|CLASSIC RAILROAD PLACES IN THE UNITED STATES
Alphabetical list Page K
Kate Shelley Bridge
Location: Over the Des Moine River near Boone IA. N 42.06313, W 93.96807
Significance: The Kate Shelley High Bridge, officially called the Boone Viaduct when it was completed in 1901, was one of the highest and longest
double-track railroad bridges in the United States. It is located approximately 3 miles (4.8 km) west of Boone, Iowa. From 2006 to 2009, Union
Pacific constructed a new double track concrete and steel bridge next to the old span. During construction, the bridge was lengthened 160 feet (49
m) to the east due to instability of the bank caused by heavy rains in Spring, 2008; this delayed completion by at least eight months. The bridge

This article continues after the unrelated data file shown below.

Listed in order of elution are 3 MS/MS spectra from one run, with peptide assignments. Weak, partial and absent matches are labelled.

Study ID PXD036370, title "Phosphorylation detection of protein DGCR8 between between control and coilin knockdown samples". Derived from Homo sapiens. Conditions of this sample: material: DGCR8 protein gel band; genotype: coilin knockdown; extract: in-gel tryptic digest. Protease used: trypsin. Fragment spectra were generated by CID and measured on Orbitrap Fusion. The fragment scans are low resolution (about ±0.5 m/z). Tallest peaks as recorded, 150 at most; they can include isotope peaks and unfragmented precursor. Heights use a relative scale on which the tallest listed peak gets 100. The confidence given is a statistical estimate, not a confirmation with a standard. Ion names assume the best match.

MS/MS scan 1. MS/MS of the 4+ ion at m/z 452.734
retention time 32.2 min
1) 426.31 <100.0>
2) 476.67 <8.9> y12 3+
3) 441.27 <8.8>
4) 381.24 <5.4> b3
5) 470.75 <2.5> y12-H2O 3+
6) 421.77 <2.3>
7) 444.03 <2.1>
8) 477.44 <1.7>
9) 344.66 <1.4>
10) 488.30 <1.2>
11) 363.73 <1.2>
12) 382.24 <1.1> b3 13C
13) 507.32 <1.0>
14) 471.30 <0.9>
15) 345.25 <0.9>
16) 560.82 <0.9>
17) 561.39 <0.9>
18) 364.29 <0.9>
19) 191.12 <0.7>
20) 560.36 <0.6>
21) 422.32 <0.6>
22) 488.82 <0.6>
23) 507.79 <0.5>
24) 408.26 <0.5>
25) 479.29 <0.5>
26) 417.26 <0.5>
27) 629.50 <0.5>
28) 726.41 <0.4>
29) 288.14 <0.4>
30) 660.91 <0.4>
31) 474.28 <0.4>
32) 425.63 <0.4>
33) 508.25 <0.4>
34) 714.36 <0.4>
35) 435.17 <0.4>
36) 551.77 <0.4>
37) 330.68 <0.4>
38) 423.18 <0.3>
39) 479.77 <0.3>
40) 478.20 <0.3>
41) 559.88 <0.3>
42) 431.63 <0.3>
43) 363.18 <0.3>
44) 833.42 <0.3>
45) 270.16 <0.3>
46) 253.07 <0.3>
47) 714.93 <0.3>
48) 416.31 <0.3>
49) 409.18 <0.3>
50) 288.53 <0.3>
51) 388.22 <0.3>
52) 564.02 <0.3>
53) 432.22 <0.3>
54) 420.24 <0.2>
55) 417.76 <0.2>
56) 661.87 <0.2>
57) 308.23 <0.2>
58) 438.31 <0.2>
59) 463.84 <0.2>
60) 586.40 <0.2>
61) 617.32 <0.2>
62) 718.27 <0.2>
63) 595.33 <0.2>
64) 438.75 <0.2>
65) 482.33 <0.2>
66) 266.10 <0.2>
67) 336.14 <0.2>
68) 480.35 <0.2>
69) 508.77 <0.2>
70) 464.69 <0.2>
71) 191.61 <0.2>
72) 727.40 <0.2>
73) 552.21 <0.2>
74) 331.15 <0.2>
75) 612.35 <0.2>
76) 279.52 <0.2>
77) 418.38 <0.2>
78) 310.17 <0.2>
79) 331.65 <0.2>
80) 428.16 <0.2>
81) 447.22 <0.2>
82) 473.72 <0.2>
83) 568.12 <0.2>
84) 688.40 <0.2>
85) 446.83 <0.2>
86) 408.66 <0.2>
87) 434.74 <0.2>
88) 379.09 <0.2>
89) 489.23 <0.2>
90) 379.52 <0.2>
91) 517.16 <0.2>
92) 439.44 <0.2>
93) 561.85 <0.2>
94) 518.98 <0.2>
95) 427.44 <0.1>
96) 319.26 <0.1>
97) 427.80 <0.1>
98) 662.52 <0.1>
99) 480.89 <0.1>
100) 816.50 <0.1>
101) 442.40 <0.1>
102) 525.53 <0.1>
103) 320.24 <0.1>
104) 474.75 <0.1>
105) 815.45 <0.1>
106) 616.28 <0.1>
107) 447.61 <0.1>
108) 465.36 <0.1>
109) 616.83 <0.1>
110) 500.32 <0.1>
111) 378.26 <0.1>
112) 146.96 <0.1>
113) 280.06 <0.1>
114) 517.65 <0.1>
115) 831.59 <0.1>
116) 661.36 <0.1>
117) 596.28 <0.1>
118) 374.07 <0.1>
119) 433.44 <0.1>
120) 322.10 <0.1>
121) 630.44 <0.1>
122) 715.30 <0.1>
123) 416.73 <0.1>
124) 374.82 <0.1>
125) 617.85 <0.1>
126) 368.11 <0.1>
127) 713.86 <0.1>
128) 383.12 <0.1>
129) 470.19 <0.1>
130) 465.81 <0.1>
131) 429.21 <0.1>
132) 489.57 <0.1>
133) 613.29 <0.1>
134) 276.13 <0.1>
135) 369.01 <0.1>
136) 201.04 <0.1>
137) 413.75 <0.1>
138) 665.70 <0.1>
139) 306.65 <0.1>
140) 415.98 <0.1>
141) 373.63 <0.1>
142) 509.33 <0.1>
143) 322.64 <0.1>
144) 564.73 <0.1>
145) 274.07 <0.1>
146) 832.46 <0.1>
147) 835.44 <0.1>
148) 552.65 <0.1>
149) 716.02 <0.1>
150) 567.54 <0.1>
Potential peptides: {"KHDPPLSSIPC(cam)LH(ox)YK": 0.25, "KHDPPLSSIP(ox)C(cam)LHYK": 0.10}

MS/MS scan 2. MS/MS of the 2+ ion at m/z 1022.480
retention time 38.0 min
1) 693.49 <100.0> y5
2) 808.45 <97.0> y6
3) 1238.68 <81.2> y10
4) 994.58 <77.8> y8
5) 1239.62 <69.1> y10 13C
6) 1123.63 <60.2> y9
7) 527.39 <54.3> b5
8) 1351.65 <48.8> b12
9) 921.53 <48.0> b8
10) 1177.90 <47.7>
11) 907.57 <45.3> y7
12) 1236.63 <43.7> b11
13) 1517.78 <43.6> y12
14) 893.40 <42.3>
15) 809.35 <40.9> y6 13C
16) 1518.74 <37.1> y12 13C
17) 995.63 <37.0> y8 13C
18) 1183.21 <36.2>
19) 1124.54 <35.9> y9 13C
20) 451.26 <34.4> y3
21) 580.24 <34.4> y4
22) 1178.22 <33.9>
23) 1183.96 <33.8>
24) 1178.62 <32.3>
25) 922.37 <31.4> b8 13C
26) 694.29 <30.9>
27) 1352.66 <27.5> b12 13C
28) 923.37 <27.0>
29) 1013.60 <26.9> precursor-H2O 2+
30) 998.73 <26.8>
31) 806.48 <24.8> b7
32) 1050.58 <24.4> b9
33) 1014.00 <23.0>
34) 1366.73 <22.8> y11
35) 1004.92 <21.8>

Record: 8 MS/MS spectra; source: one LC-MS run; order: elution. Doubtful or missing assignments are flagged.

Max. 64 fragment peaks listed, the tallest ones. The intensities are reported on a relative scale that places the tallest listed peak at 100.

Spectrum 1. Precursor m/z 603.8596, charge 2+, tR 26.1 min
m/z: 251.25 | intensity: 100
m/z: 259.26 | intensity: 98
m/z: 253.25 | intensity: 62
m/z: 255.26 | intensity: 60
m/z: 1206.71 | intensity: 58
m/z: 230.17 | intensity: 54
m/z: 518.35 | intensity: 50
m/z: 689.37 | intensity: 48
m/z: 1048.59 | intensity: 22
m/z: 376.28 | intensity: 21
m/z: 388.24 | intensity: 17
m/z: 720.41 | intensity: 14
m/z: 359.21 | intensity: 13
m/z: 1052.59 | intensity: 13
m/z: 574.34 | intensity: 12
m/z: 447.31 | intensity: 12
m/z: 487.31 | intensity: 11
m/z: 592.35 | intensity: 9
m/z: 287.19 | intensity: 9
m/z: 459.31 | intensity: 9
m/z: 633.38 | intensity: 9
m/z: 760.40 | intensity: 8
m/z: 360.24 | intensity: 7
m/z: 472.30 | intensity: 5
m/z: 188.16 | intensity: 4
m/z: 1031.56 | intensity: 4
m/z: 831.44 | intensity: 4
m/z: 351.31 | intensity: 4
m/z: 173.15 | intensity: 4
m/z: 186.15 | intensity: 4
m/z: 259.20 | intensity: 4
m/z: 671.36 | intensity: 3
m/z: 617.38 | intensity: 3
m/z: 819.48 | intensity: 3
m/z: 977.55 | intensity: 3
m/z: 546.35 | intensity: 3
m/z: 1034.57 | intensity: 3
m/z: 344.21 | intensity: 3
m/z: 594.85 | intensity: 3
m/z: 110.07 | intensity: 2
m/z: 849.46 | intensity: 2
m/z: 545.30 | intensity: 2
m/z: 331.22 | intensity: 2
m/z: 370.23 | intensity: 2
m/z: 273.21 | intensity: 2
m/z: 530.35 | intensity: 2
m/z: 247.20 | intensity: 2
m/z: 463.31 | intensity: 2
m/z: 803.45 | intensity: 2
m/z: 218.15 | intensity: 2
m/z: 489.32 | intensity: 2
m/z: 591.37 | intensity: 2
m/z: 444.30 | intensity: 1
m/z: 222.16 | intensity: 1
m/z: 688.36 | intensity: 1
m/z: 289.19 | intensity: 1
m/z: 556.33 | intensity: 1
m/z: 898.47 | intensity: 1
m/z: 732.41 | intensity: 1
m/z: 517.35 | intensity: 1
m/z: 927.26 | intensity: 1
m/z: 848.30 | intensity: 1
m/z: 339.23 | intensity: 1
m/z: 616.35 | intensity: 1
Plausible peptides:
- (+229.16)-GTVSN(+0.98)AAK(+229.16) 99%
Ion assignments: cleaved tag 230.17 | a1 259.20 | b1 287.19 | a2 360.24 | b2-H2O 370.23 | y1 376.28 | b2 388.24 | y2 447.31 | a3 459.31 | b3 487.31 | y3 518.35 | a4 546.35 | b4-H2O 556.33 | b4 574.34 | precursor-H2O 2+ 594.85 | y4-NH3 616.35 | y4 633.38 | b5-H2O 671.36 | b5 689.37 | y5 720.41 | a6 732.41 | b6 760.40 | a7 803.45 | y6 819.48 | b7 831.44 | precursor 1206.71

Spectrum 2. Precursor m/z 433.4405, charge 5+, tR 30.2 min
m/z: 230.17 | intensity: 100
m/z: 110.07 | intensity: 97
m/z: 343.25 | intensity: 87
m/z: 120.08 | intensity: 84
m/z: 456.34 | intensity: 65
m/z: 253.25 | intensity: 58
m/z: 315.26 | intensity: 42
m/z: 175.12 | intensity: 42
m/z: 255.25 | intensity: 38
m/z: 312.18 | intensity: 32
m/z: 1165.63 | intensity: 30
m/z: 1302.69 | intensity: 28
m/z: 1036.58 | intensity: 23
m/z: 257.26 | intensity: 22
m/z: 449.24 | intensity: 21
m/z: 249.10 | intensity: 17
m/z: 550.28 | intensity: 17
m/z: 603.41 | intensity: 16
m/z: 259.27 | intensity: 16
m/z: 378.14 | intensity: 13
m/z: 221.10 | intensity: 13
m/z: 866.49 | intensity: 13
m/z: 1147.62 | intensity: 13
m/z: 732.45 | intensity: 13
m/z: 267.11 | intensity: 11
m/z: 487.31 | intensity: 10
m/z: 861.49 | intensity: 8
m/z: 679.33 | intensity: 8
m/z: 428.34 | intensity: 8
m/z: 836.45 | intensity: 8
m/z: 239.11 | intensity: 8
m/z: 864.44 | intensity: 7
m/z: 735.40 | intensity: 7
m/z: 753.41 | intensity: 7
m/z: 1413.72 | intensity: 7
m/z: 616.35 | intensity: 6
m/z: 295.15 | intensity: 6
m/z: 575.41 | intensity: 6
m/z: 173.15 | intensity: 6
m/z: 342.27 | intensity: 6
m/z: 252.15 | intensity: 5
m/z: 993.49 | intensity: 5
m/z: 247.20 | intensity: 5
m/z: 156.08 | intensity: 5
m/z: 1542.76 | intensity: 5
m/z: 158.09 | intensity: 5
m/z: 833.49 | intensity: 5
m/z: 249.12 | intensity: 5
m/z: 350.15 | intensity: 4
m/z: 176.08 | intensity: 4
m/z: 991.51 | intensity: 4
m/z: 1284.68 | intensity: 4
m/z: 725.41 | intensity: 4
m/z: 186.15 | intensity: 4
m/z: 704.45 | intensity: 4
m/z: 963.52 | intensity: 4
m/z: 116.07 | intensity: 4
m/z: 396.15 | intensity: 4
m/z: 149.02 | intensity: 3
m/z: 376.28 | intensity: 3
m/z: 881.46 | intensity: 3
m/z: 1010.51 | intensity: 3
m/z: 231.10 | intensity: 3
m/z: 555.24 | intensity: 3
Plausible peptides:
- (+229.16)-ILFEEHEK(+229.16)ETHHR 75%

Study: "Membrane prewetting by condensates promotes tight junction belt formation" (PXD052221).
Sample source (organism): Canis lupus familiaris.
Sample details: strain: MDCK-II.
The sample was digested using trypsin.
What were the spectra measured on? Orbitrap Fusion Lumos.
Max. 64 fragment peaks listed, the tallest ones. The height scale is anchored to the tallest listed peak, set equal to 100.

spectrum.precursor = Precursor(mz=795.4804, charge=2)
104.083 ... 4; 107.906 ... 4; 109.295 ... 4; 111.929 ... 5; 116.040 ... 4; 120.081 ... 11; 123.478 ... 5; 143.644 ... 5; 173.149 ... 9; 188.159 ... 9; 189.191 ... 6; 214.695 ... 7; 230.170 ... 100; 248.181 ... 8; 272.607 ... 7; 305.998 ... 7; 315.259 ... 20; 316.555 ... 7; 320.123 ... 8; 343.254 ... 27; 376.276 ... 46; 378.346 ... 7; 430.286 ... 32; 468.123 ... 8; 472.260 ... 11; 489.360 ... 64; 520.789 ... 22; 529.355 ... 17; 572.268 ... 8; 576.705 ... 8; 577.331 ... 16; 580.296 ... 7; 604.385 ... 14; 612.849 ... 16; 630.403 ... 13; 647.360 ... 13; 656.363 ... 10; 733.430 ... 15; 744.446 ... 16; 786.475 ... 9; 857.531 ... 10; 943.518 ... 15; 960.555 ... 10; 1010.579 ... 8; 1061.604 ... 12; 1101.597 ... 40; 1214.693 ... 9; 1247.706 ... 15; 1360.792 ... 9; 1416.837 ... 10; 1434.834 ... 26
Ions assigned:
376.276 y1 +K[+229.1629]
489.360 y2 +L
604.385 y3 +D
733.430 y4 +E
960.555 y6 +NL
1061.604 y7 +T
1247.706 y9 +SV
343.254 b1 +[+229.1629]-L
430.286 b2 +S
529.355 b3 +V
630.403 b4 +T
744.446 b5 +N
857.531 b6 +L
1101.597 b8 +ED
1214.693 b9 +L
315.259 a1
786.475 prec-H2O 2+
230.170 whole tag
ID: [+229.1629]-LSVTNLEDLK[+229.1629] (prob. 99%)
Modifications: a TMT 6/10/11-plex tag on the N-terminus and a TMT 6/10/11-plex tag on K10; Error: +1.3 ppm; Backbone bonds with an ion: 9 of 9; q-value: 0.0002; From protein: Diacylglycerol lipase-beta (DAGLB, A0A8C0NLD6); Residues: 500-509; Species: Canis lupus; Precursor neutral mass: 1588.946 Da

opened to traffic on August 20, 2009, when the Union Pacific ran its first train across the new span. The UP officially named the new viaduct the
Kate Shelley Bridge. The new bridge can handle two trains simultaneously at 70 mph (110 km/h), and at 2,813 feet (857 m) long and 190 feet
(58 m) high, the new bridge is longer and slightly taller than the original. The original bridge was left in place.
Link to my Kate Shelley Bridge page
Location: North Central California on the Feather River Canyon route.
Railroads: UP (es WP)
Significance: Wye tracks located in large part on a high trestle in steep terrain. The wye connects the busy east-west transcontinental route to the
much less used north-south route.
Note: the route north of Keddie to Bieber, CA is known as the High Line in part for its steep climb away from Keddie. The entire route continuing
to Klamath Falls, OR is known as th Inside Gateway.
Location: Pittsburg-Harrisburg-Philadelphia, PA (and on to New York City)
Railroads: Amtrak east of Harrisburg,; NS west of Harrisburg.
Significance: Important passenger corridor.